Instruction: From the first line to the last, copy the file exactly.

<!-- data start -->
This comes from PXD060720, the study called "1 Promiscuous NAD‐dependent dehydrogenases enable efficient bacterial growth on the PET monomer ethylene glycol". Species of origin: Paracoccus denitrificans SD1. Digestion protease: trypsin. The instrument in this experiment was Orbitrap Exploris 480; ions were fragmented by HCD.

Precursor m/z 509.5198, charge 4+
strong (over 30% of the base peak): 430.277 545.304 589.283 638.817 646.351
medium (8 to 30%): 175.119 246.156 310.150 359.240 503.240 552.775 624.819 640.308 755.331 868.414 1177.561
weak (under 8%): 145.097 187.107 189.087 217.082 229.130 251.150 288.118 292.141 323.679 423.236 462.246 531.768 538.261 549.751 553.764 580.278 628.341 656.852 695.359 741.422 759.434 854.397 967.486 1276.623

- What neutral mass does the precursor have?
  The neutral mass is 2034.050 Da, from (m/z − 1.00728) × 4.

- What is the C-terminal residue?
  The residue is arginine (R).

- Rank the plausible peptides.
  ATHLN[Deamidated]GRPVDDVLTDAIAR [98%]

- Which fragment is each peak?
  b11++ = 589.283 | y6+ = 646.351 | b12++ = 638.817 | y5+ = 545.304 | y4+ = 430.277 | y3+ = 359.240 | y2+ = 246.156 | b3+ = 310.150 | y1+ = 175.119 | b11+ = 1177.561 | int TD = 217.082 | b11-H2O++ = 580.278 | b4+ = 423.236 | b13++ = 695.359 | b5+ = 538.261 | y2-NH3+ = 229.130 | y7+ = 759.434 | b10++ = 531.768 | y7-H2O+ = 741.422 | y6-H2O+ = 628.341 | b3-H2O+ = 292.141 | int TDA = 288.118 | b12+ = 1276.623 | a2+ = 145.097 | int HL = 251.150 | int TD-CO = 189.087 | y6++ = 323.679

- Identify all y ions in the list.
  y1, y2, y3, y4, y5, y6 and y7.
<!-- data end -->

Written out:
This comes from PXD060720, the study called "1 Promiscuous NAD‐dependent dehydrogenases enable efficient bacterial growth on the PET monomer ethylene glycol". Species of origin: Paracoccus denitrificans SD1. Digestion protease: trypsin. The instrument in this experiment was Orbitrap Exploris 480; ions were fragmented by HCD.

Precursor m/z 509.5198, charge 4+
strong (over 30% of the base peak): 430.277 545.304 589.283 638.817 646.351
medium (8 to 30%): 175.119 246.156 310.150 359.240 503.240 552.775 624.819 640.308 755.331 868.414 1177.561
weak (under 8%): 145.097 187.107 189.087 217.082 229.130 251.150 288.118 292.141 323.679 423.236 462.246 531.768 538.261 549.751 553.764 580.278 628.341 656.852 695.359 741.422 759.434 854.397 967.486 1276.623

- What neutral mass does the precursor have?
  The neutral mass is 2034.050 Da, from (m/z − 1.00728) × 4.

- What is the C-terminal residue?
  The residue is arginine (R).

- Rank the plausible peptides.
  ATHLN[Deamidated]GRPVDDVLTDAIAR [98%]

- Which fragment is each peak?
  b11++ = 589.283 | y6+ = 646.351 | b12++ = 638.817 | y5+ = 545.304 | y4+ = 430.277 | y3+ = 359.240 | y2+ = 246.156 | b3+ = 310.150 | y1+ = 175.119 | b11+ = 1177.561 | int TD = 217.082 | b11-H2O++ = 580.278 | b4+ = 423.236 | b13++ = 695.359 | b5+ = 538.261 | y2-NH3+ = 229.130 | y7+ = 759.434 | b10++ = 531.768 | y7-H2O+ = 741.422 | y6-H2O+ = 628.341 | b3-H2O+ = 292.141 | int TDA = 288.118 | b12+ = 1276.623 | a2+ = 145.097 | int HL = 251.150 | int TD-CO = 189.087 | y6++ = 323.679

- Identify all y ions in the list.
  y1, y2, y3, y4, y5, y6 and y7.